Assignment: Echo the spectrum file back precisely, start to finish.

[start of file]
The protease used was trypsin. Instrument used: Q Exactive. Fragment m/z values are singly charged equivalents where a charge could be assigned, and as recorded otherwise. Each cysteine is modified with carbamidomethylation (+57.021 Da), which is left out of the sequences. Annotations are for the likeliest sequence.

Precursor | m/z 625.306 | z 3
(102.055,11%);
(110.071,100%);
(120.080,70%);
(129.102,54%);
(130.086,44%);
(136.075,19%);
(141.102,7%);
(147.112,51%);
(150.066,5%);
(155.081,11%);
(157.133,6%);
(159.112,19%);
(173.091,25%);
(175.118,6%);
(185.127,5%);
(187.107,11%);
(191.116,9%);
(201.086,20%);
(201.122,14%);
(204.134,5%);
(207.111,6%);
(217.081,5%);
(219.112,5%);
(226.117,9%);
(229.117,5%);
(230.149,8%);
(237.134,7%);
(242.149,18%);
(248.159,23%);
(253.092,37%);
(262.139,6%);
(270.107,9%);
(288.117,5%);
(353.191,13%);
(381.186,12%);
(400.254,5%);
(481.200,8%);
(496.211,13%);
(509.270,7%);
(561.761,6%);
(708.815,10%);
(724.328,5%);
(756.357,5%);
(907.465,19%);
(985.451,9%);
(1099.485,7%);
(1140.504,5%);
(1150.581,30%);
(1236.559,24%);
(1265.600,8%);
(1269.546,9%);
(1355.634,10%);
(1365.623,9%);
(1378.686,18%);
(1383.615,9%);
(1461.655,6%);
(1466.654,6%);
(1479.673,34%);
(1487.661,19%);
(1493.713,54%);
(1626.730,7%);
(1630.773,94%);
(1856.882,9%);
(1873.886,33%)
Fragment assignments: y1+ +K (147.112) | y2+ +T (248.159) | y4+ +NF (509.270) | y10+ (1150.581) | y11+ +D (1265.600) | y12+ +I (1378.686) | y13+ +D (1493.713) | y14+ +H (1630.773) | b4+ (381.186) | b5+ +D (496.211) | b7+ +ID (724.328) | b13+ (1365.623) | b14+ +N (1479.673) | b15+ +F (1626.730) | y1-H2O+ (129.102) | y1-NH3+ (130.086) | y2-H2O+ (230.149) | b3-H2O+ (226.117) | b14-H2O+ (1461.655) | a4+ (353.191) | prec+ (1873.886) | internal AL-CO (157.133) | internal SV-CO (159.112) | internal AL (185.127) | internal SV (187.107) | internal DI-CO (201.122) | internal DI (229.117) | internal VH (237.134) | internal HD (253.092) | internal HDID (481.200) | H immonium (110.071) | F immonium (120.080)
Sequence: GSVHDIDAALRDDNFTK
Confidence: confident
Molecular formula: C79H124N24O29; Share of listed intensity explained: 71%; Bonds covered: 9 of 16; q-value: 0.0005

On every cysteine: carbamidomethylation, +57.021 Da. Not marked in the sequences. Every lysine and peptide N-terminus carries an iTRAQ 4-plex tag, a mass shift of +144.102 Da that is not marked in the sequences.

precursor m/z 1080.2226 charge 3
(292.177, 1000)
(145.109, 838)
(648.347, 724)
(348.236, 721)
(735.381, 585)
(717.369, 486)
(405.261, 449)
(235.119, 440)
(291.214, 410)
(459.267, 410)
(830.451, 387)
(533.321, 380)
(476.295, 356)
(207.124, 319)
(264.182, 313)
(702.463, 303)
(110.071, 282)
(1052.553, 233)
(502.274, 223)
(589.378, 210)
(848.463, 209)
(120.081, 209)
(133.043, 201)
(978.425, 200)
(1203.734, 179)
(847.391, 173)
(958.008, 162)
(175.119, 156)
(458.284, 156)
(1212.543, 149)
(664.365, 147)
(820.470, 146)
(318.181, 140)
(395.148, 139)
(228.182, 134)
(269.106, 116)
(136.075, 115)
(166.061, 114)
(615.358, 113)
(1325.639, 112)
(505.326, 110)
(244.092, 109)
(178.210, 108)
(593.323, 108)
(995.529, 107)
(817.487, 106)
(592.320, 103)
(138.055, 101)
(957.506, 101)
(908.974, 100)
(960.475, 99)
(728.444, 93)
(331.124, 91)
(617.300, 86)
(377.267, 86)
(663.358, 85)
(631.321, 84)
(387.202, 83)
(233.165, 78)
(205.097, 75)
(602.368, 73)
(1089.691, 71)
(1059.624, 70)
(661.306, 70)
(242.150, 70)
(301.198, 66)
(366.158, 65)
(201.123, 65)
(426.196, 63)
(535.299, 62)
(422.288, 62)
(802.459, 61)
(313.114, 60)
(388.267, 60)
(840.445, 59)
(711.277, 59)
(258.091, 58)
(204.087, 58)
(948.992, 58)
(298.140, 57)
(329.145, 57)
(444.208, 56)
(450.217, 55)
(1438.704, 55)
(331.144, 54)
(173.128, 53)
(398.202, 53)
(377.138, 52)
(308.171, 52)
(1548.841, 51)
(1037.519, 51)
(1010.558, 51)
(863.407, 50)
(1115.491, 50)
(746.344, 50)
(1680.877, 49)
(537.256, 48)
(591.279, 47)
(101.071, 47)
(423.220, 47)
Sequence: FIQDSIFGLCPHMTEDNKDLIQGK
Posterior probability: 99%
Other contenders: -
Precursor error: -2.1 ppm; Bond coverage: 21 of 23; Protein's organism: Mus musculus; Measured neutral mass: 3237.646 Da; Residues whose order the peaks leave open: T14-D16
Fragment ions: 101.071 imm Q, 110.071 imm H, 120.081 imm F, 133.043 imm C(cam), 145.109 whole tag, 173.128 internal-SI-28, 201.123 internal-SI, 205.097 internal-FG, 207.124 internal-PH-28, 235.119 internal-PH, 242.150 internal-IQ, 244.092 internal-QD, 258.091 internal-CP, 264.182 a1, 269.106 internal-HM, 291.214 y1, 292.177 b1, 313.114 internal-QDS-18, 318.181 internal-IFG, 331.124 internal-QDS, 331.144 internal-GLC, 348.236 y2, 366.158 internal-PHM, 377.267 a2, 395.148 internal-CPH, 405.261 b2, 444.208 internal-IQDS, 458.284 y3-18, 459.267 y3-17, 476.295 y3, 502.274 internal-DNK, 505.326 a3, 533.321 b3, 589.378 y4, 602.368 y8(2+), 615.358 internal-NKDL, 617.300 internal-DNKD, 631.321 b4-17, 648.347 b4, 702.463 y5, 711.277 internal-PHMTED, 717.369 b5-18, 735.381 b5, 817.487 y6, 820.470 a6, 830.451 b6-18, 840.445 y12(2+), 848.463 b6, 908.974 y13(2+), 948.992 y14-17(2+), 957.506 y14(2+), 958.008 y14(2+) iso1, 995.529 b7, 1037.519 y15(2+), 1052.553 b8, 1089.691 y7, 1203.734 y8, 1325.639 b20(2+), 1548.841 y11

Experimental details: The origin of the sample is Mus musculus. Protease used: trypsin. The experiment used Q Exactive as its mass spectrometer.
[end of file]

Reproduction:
The protease used was trypsin. Instrument used: Q Exactive. Fragment m/z values are singly charged equivalents where a charge could be assigned, and as recorded otherwise. Each cysteine is modified with carbamidomethylation (+57.021 Da), which is left out of the sequences. Annotations are for the likeliest sequence.

Precursor | m/z 625.306 | z 3
(102.055,11%);
(110.071,100%);
(120.080,70%);
(129.102,54%);
(130.086,44%);
(136.075,19%);
(141.102,7%);
(147.112,51%);
(150.066,5%);
(155.081,11%);
(157.133,6%);
(159.112,19%);
(173.091,25%);
(175.118,6%);
(185.127,5%);
(187.107,11%);
(191.116,9%);
(201.086,20%);
(201.122,14%);
(204.134,5%);
(207.111,6%);
(217.081,5%);
(219.112,5%);
(226.117,9%);
(229.117,5%);
(230.149,8%);
(237.134,7%);
(242.149,18%);
(248.159,23%);
(253.092,37%);
(262.139,6%);
(270.107,9%);
(288.117,5%);
(353.191,13%);
(381.186,12%);
(400.254,5%);
(481.200,8%);
(496.211,13%);
(509.270,7%);
(561.761,6%);
(708.815,10%);
(724.328,5%);
(756.357,5%);
(907.465,19%);
(985.451,9%);
(1099.485,7%);
(1140.504,5%);
(1150.581,30%);
(1236.559,24%);
(1265.600,8%);
(1269.546,9%);
(1355.634,10%);
(1365.623,9%);
(1378.686,18%);
(1383.615,9%);
(1461.655,6%);
(1466.654,6%);
(1479.673,34%);
(1487.661,19%);
(1493.713,54%);
(1626.730,7%);
(1630.773,94%);
(1856.882,9%);
(1873.886,33%)
Fragment assignments: y1+ +K (147.112) | y2+ +T (248.159) | y4+ +NF (509.270) | y10+ (1150.581) | y11+ +D (1265.600) | y12+ +I (1378.686) | y13+ +D (1493.713) | y14+ +H (1630.773) | b4+ (381.186) | b5+ +D (496.211) | b7+ +ID (724.328) | b13+ (1365.623) | b14+ +N (1479.673) | b15+ +F (1626.730) | y1-H2O+ (129.102) | y1-NH3+ (130.086) | y2-H2O+ (230.149) | b3-H2O+ (226.117) | b14-H2O+ (1461.655) | a4+ (353.191) | prec+ (1873.886) | internal AL-CO (157.133) | internal SV-CO (159.112) | internal AL (185.127) | internal SV (187.107) | internal DI-CO (201.122) | internal DI (229.117) | internal VH (237.134) | internal HD (253.092) | internal HDID (481.200) | H immonium (110.071) | F immonium (120.080)
Sequence: GSVHDIDAALRDDNFTK
Confidence: confident
Molecular formula: C79H124N24O29; Share of listed intensity explained: 71%; Bonds covered: 9 of 16; q-value: 0.0005

On every cysteine: carbamidomethylation, +57.021 Da. Not marked in the sequences. Every lysine and peptide N-terminus carries an iTRAQ 4-plex tag, a mass shift of +144.102 Da that is not marked in the sequences.

precursor m/z 1080.2226 charge 3
(292.177, 1000)
(145.109, 838)
(648.347, 724)
(348.236, 721)
(735.381, 585)
(717.369, 486)
(405.261, 449)
(235.119, 440)
(291.214, 410)
(459.267, 410)
(830.451, 387)
(533.321, 380)
(476.295, 356)
(207.124, 319)
(264.182, 313)
(702.463, 303)
(110.071, 282)
(1052.553, 233)
(502.274, 223)
(589.378, 210)
(848.463, 209)
(120.081, 209)
(133.043, 201)
(978.425, 200)
(1203.734, 179)
(847.391, 173)
(958.008, 162)
(175.119, 156)
(458.284, 156)
(1212.543, 149)
(664.365, 147)
(820.470, 146)
(318.181, 140)
(395.148, 139)
(228.182, 134)
(269.106, 116)
(136.075, 115)
(166.061, 114)
(615.358, 113)
(1325.639, 112)
(505.326, 110)
(244.092, 109)
(178.210, 108)
(593.323, 108)
(995.529, 107)
(817.487, 106)
(592.320, 103)
(138.055, 101)
(957.506, 101)
(908.974, 100)
(960.475, 99)
(728.444, 93)
(331.124, 91)
(617.300, 86)
(377.267, 86)
(663.358, 85)
(631.321, 84)
(387.202, 83)
(233.165, 78)
(205.097, 75)
(602.368, 73)
(1089.691, 71)
(1059.624, 70)
(661.306, 70)
(242.150, 70)
(301.198, 66)
(366.158, 65)
(201.123, 65)
(426.196, 63)
(535.299, 62)
(422.288, 62)
(802.459, 61)
(313.114, 60)
(388.267, 60)
(840.445, 59)
(711.277, 59)
(258.091, 58)
(204.087, 58)
(948.992, 58)
(298.140, 57)
(329.145, 57)
(444.208, 56)
(450.217, 55)
(1438.704, 55)
(331.144, 54)
(173.128, 53)
(398.202, 53)
(377.138, 52)
(308.171, 52)
(1548.841, 51)
(1037.519, 51)
(1010.558, 51)
(863.407, 50)
(1115.491, 50)
(746.344, 50)
(1680.877, 49)
(537.256, 48)
(591.279, 47)
(101.071, 47)
(423.220, 47)
Sequence: FIQDSIFGLCPHMTEDNKDLIQGK
Posterior probability: 99%
Other contenders: -
Precursor error: -2.1 ppm; Bond coverage: 21 of 23; Protein's organism: Mus musculus; Measured neutral mass: 3237.646 Da; Residues whose order the peaks leave open: T14-D16
Fragment ions: 101.071 imm Q, 110.071 imm H, 120.081 imm F, 133.043 imm C(cam), 145.109 whole tag, 173.128 internal-SI-28, 201.123 internal-SI, 205.097 internal-FG, 207.124 internal-PH-28, 235.119 internal-PH, 242.150 internal-IQ, 244.092 internal-QD, 258.091 internal-CP, 264.182 a1, 269.106 internal-HM, 291.214 y1, 292.177 b1, 313.114 internal-QDS-18, 318.181 internal-IFG, 331.124 internal-QDS, 331.144 internal-GLC, 348.236 y2, 366.158 internal-PHM, 377.267 a2, 395.148 internal-CPH, 405.261 b2, 444.208 internal-IQDS, 458.284 y3-18, 459.267 y3-17, 476.295 y3, 502.274 internal-DNK, 505.326 a3, 533.321 b3, 589.378 y4, 602.368 y8(2+), 615.358 internal-NKDL, 617.300 internal-DNKD, 631.321 b4-17, 648.347 b4, 702.463 y5, 711.277 internal-PHMTED, 717.369 b5-18, 735.381 b5, 817.487 y6, 820.470 a6, 830.451 b6-18, 840.445 y12(2+), 848.463 b6, 908.974 y13(2+), 948.992 y14-17(2+), 957.506 y14(2+), 958.008 y14(2+) iso1, 995.529 b7, 1037.519 y15(2+), 1052.553 b8, 1089.691 y7, 1203.734 y8, 1325.639 b20(2+), 1548.841 y11

Experimental details: The origin of the sample is Mus musculus. Protease used: trypsin. The experiment used Q Exactive as its mass spectrometer.